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Old 12-03-2012, 03:50 PM   #11
Chugmaster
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Thanks for the input Kal. This whole concept seems to be a bit of a stumper. I haven't been able to find anything on the web regarding this in any electrical/diy forums.

The reasoning behind my whole idea to use two power sources is to be able to brew back-to-back batches like your 50a setup, though I'm limited by my 30a dryer plug. By essentially running two systems within one panel, I hope to use the 120v 15a source to heat my HLT and the 240v 30a source to run the rest of the control panel.

I notice with your theatre amplifier example that both plugs look as if they're 15a service. Therefore, any fault would not exceed 15a and would run out either 14AWG ground wire.

The dilemma that we're wrestling with for a two power source panel is a short on the 30a side of the panel travelling down the 15a (14AWG) ground.

 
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Old 12-03-2012, 06:01 PM   #12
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Old 12-03-2012, 06:05 PM   #13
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Correct. Using proper wire size is fundamental. I'd probably use 10ga for both grounds.

Kal

 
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Old 12-03-2012, 06:23 PM   #14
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I have three feeds in conduit from my loadcenter to my control panel. Technically the metal conduit is sufficient for equipment ground but I chose to run an additional equipment ground which is sized for the largest overcurrent device or 50A = #10ga. This one equipment ground covers all the feeds per NEC 250.122(C). If you are running individual cables like romex for example, each cable must have it's own equipment ground. They all get tied together in your control panel and you essentially have several parallel equipment grounds which when added will end up exceeding the minimum requirement for a conduit.

 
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Old 12-03-2012, 06:29 PM   #15
Chugmaster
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What are the three feeds that you have coming into your control panel?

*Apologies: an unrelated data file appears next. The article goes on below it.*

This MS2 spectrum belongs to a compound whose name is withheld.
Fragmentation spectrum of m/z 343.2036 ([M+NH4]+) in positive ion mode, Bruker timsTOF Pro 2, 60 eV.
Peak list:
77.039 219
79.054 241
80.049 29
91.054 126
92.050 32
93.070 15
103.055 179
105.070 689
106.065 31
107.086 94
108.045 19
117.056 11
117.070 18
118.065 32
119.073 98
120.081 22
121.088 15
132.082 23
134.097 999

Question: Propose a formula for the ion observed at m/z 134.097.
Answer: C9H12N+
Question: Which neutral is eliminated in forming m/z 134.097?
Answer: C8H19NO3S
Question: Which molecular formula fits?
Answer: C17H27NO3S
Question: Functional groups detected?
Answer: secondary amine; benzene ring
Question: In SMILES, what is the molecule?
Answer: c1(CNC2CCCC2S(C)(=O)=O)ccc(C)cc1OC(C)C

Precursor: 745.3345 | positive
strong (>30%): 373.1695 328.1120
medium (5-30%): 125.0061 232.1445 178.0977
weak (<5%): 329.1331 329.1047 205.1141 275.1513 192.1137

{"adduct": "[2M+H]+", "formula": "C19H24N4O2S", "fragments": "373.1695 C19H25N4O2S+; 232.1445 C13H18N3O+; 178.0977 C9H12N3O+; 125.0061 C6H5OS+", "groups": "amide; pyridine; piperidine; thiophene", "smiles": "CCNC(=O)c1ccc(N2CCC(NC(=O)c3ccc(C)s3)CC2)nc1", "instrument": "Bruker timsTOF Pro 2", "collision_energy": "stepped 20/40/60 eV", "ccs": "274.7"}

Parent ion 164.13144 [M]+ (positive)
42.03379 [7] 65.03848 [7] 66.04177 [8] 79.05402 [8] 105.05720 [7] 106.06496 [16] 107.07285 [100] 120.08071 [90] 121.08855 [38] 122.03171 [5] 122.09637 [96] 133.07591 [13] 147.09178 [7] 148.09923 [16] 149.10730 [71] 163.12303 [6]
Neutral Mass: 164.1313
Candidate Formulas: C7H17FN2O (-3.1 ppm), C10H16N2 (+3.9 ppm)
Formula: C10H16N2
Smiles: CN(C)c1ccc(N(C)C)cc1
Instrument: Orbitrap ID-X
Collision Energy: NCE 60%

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Old 12-03-2012, 06:30 PM   #16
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Hmmm...interesting.

So even though the hot wires originate at separate breakers the grounding wires within these cables can be considered parallel connections, or do you just consider the individual cables as separate entities (which ends up being the same net result)?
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Old 12-03-2012, 06:35 PM   #17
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Quote:
Originally Posted by Chugmaster View Post
What are the three feeds that you have coming into your control panel?
50A/240V - HLT - 11kW
30A/240V - BK - 4.5kW
20A/120V - CONTROL POWER AND PUMPS, LIGHTED BEER SIGN AND DECORATIVE BREWERY LIGHTING

 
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Old 12-04-2012, 12:51 AM   #18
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If doing it of course you must keep neutrals separate and use the incoming hot with the corresponding neutral. If doing it in conduit I would run each circuit in its own conduit lest you get into deratings for more than three current carrying conductors in the same conduit.

 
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Old 12-04-2012, 01:42 AM   #19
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Originally Posted by whoaru99 View Post
Hmmm...interesting.

So even though the hot wires originate at separate breakers the grounding wires within these cables can be considered parallel connections, or do you just consider the individual cables as separate entities (which ends up being the same net result)?
Yes, I think...The ground per cable is most likely required for some guy accidentally cutting through it with a sawzall. It's grounding overkill to run separate cables.

 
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Old 12-04-2012, 01:48 AM   #20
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Originally Posted by porcupine73 View Post
If doing it of course you must keep neutrals separate and use the incoming hot with the corresponding neutral. If doing it in conduit I would run each circuit in its own conduit lest you get into deratings for more than three current carrying conductors in the same conduit.
Derating has to be considered but unless you are getting over 10 current carrying conductors is easily met. We always fill 1-in conduit home runs from the panel. It is most cost effective for conduit and copper.

 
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